Waiting to En-gage

縁と月日は末を待て
(En to tsukihi wa sue wo mate;
“In relationships and in life, wait for the time to come”)

Definition:

All things come in their own time; the best strategy is not to rush around in a fluster, but to calmly and patiently wait for a good opportunity to come so that you can use it effectively when it does. May especially be applied to looking for a good partner in love, or major opportunities to improve your situation in life in general.

Breakdown:

We begin with the nouns 縁 (en) and 月日 (tsukihi), grouped together by the conjunction と (to, sounds like “toe”), which functions here as “and.” The noun themselves are a bit broad and amorphous, but here 縁 refers to “fate” or to the relationship between two people, and 月日 to “months and days,” i.e. time, especially one’s time spent living in the world. This group is marked as the topic of discussion by the particle は (wa). The comment on this topic begins with the noun 末 (sue), “end,” “conclusion,” marked by the particle を (wo) as the object of the verb 待つ (matsu), “to wait,” in imperative form.

Notes:

A variant phrase replaces は with the associative particle の (no), which connects the “end” more explicitly to the thing being waited on but ultimately doesn’t impact the meaning. Other variants replace 月日 with 浮き世 (ukiyo), a term for this transient material world we live in, or with 時節 (jisetsu), “season,” “the times,” or by extension “opportunity.” The contracted form 縁と月日 is one of two possible options for the ゑ ((e)) entry of the Kyoto iroha karuta set.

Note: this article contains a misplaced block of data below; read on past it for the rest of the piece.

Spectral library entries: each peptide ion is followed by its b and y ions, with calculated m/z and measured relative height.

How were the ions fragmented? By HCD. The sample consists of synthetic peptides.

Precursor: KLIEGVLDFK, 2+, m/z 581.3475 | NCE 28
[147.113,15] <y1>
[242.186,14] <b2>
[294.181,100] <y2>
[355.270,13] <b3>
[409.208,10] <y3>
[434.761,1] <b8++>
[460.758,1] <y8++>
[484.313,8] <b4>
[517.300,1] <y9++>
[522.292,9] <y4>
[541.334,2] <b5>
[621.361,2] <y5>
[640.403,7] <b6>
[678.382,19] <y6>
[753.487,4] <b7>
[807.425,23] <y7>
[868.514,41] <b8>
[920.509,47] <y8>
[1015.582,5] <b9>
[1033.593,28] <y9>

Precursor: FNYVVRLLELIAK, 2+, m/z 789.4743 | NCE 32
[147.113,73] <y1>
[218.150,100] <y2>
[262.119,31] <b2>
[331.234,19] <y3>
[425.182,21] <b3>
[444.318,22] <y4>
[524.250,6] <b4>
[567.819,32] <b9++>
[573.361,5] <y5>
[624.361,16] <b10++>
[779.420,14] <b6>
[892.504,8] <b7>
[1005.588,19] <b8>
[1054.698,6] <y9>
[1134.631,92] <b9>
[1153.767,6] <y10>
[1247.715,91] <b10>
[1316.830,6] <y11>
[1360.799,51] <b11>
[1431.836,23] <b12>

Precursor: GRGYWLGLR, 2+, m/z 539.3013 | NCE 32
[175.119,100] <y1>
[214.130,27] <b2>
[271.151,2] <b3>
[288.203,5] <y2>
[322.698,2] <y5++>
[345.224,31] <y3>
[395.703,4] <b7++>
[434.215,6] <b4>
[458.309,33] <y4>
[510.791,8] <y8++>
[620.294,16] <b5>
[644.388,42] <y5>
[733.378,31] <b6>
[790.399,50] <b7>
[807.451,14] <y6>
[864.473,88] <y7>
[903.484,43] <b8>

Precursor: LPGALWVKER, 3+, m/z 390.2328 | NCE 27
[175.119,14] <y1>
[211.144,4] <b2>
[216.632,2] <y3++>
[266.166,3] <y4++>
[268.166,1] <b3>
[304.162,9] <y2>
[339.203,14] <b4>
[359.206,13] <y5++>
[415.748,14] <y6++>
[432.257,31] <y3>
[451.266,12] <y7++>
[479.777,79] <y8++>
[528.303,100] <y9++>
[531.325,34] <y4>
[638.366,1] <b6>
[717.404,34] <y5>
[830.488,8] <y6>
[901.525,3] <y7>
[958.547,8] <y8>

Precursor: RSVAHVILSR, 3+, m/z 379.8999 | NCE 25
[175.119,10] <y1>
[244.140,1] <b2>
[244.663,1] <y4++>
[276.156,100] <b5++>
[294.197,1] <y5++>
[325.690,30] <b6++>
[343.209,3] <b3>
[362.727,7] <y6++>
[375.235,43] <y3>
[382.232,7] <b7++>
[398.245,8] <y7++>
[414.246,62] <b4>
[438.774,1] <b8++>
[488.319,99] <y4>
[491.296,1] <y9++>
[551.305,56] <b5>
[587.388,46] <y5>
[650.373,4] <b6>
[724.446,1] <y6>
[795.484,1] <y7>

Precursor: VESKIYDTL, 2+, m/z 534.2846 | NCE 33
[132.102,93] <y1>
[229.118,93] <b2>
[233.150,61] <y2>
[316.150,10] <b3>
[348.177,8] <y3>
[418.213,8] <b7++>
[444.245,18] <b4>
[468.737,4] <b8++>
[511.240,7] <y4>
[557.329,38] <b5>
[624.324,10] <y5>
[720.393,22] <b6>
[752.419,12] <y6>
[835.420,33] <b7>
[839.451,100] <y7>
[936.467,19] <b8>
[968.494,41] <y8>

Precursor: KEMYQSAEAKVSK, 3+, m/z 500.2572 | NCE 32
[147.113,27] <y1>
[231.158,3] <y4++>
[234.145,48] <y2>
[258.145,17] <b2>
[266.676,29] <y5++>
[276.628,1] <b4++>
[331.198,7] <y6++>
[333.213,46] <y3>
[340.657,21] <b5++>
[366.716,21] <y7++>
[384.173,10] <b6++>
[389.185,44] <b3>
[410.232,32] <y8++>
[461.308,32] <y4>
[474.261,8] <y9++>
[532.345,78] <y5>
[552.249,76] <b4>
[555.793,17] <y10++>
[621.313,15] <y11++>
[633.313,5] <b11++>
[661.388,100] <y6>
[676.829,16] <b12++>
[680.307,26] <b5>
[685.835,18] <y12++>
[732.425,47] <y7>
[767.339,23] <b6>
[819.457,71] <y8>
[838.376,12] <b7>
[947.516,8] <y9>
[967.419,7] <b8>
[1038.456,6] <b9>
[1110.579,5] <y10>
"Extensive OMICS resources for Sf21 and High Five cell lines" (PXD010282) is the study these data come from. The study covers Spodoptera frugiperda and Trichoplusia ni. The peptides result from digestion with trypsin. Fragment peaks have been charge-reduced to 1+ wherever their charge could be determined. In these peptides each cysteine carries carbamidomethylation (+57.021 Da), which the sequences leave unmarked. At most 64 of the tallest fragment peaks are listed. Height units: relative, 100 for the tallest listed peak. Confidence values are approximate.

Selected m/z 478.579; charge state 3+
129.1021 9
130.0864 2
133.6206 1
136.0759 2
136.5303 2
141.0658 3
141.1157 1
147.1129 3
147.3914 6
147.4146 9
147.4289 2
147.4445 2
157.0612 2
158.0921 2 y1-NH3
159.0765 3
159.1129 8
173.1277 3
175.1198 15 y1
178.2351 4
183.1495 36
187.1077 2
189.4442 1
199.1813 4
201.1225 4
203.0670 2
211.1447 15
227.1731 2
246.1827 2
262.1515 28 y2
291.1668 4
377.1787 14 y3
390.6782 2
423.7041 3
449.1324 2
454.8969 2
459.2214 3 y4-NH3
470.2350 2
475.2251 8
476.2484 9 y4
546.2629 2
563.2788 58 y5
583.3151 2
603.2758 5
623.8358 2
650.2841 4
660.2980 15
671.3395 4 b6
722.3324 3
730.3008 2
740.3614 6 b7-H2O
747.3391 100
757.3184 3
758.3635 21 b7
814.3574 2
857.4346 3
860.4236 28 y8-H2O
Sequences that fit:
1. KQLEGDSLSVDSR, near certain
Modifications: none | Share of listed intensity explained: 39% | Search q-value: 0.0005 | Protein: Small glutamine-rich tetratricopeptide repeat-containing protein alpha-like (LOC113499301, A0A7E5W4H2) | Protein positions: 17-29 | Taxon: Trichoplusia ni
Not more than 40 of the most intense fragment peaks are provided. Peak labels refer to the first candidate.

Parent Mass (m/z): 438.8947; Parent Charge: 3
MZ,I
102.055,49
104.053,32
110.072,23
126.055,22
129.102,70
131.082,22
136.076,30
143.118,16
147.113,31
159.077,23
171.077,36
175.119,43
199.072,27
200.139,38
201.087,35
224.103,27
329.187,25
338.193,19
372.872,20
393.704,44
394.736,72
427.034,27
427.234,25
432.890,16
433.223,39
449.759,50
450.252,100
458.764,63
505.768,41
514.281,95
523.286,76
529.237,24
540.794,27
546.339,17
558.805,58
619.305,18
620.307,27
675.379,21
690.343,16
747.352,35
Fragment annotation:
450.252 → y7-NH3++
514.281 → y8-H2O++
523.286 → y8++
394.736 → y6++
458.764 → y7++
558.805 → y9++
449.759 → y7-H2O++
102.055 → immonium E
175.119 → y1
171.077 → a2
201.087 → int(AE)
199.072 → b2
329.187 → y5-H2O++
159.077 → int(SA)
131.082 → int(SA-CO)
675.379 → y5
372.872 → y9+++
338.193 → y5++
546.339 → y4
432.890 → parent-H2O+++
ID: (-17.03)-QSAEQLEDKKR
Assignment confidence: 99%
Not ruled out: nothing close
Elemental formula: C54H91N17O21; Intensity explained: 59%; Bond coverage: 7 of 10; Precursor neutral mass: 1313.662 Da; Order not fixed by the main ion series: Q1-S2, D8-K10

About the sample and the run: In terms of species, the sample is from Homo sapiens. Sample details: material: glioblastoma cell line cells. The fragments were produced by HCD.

This saying’s origin is attributed to a ballad called 雲井のろうさい (Kumoi no rousai), or perhaps 雲井弄斎 (Kumoi rousai). It joins a wide and often poetic array of sayings praising the virtues of patience.

Example sentence:

「今の自分が高校生の時の自分にメッセージを送れるなら、何を書くかだって?うーん、そうだなあ。いろんな人とデートをすることは別に悪いことじゃないけど、焦らないようにね、かな?縁と月日は末を待て、と」

(“Ima no jibun ga koukousei no toki no jibun ni messeeji wo okureru nara, nani wo kaku ka datte? Uun, sou da naa. ironna hito to deeto wo suru koto wa betsu ni warui koto ja nai kedo, aseranai you ni ne, ka na? En to tsukihi wa sue wo mate, to.”)

[“If I could send a message to myself in high school, what would I write? Hmm, let’s see. There’s no harm in dating people, but don’t rush anything, maybe? ‘Your chance will come in its own time.’”]

About Confanity

I love the written word more than anything else I've had the chance to work with. I'm back in the States from Japan for grad school, but still studying Japanese with the hope of becoming a translator -- or writer, or even teacher -- as long as it's something language-related.
This entry was posted in Japanese, Kotowaza and tagged , , , , , , , , , . Bookmark the permalink.

Leave a Reply

Fill in your details below or click an icon to log in:

WordPress.com Logo

You are commenting using your WordPress.com account. Log Out /  Change )

Twitter picture

You are commenting using your Twitter account. Log Out /  Change )

Facebook photo

You are commenting using your Facebook account. Log Out /  Change )

Connecting to %s